Research

Hussman launches health communication lab and research hub

Good health communication translates hard science into plain language to show people what to expect from their behavior, which ultimately saves lives.

Logo for C.H.I. Lab
(Courtesy of CHI Lab)

Building upon a robust legacy of health communication work at the Hussman School of Journalism and Media, professor Seth Noar has launched the Communicating for Health Impact Lab.

Noar, the James Howard and Hallie McLean Parker Distinguished Professor and a member of the UNC Lineberger Comprehensive Cancer Center, directs the CHI Lab, which produces health communication research promoting public health while serving as a research hub that can help Hussman recruit some of the best and brightest health communication minds.

“I am passionate about how we can use communication to change behavior and prevent disease. Many of the health challenges of our time involve behavior change, and communication is an important tool we can use for positive impact,” said Noar, who joined the school in 2011. Noar has conducted research on health messages and campaigns for two decades, with much of his recent work focusing on cancer prevention and control, especially tobacco prevention and control messaging.

The lab — funded by two research grants from the National Institutes of Health and U.S. Food and Drug Administration with a combined total of $5 million — is engaged in two multi-year projects centered around adolescent tobacco and vaping prevention.

The lab's team is pictured below. Top row, left to right: Alex Kresovich, Haijing Ma, Seth Noar. Bottom row, left to right: Nora Sanzo, Emily Galper, Talia Kieu.

Members of the lab team are (top row, left to right) Alex Kresovich, Haijing Ma, Seth Noar, (bottom row, left to right) Nora Sanzo, Emily Galper and Talia Kieu.

Working with Noar in the lab will be a full-time project manager, a postdoctoral researcher, students and faculty affiliates across Carolina and other academic institutions such as Wake Forest University.

Faculty affiliates include:

Haijing Ma, CHI Lab’s postdoctoral research associate, calls the lab’s work foundational and essential.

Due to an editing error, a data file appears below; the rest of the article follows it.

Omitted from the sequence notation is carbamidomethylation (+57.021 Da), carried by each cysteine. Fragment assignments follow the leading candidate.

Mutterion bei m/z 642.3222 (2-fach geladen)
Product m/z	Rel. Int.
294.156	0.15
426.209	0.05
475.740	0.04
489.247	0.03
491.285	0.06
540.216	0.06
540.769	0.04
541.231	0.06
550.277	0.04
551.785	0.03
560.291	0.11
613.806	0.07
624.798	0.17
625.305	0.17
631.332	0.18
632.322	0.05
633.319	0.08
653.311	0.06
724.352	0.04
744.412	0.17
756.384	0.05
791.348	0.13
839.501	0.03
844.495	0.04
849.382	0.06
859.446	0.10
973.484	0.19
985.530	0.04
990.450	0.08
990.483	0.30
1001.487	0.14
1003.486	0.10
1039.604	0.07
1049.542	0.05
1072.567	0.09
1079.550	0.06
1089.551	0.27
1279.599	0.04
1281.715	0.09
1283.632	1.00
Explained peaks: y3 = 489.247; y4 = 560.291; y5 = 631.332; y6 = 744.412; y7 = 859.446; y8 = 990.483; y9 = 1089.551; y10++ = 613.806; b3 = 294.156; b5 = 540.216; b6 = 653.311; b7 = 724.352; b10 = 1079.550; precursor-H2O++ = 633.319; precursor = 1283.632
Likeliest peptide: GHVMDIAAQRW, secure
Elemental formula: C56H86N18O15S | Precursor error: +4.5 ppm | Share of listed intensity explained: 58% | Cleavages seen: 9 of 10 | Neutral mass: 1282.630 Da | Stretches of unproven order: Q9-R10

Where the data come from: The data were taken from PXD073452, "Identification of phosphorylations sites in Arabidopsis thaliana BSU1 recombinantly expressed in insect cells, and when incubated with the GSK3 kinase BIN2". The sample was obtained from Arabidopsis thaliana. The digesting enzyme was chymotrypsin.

“Health communication is important because it addresses one of humans’ fundamental concerns — health — and contributes to improve the health status of individuals, as well as their quality of life,” Ma said. “In health communication, we translate hard science into plain language to show people what to expect from their behavior. Persuading people how to be healthy ultimately saves lives.”

The ongoing COVID-19 pandemic has further highlighted the importance of health communication, said Roy H. Park Fellow and doctoral student Alex Kresovich, a research assistant in the lab.

“Throughout this pandemic, the country has seen how vital it is to communicate clearly, efficiently and concisely about health communication in a way that broad audiences can understand,” Kresovich said.

Nora Sanzo, the lab’s research project manager, was drawn to the lab both by its important work and the chance to have a hand in its growth. “The work this lab is doing is impactful, and I am excited to not only disseminate those findings and help influence the field of health communication, but also grow this lab and show students how meaningful and important health communication is,” Sanzo said.

Before coming to Hussman, Noar was an associate professor in the communication department at the University of Kentucky, where he began his career in the health communication field. “I was extremely fortunate to begin my career at Kentucky with wonderful colleagues who helped me discover and grow my interests and passion for health communication. I couldn’t be more excited about this next step here at Carolina,” Noar said.

In addition to his work on adolescent tobacco prevention, Noar has conducted many health communication research projects throughout his career, advancing an understanding of the impact of celebrity cancer diagnoses on information-seeking about cancer; examining how cigarette graphic warnings labels can be an effective medium to motivate quitting in adult smokers; and evaluating how mobile and computer-delivered interventions can be effective for health behavior change.

Noar has co-edited two books, “Communication Perspectives on HIV/AIDS for the 21st Century” (2008) with Timothy Edgar and Vicki Freimuth and “eHealth Applications: Promising Strategies for Behavior Change” (2012) with Nancy Harrington.

His work has also been published in numerous peer-reviewed journals in communication, such as Human Communication Research, Health Communication and Journal of Health Communication, as well as journals in medicine such as JAMA Pediatrics, JAMA Dermatology and JAMA Internal Medicine. His studies have been repeatedly recognized by groups such as Web of Science as being in the top 1% most cited in the social sciences.

“Research is a team sport, and the No. 1 engine that drives the work that we do is our talented students,” Noar said.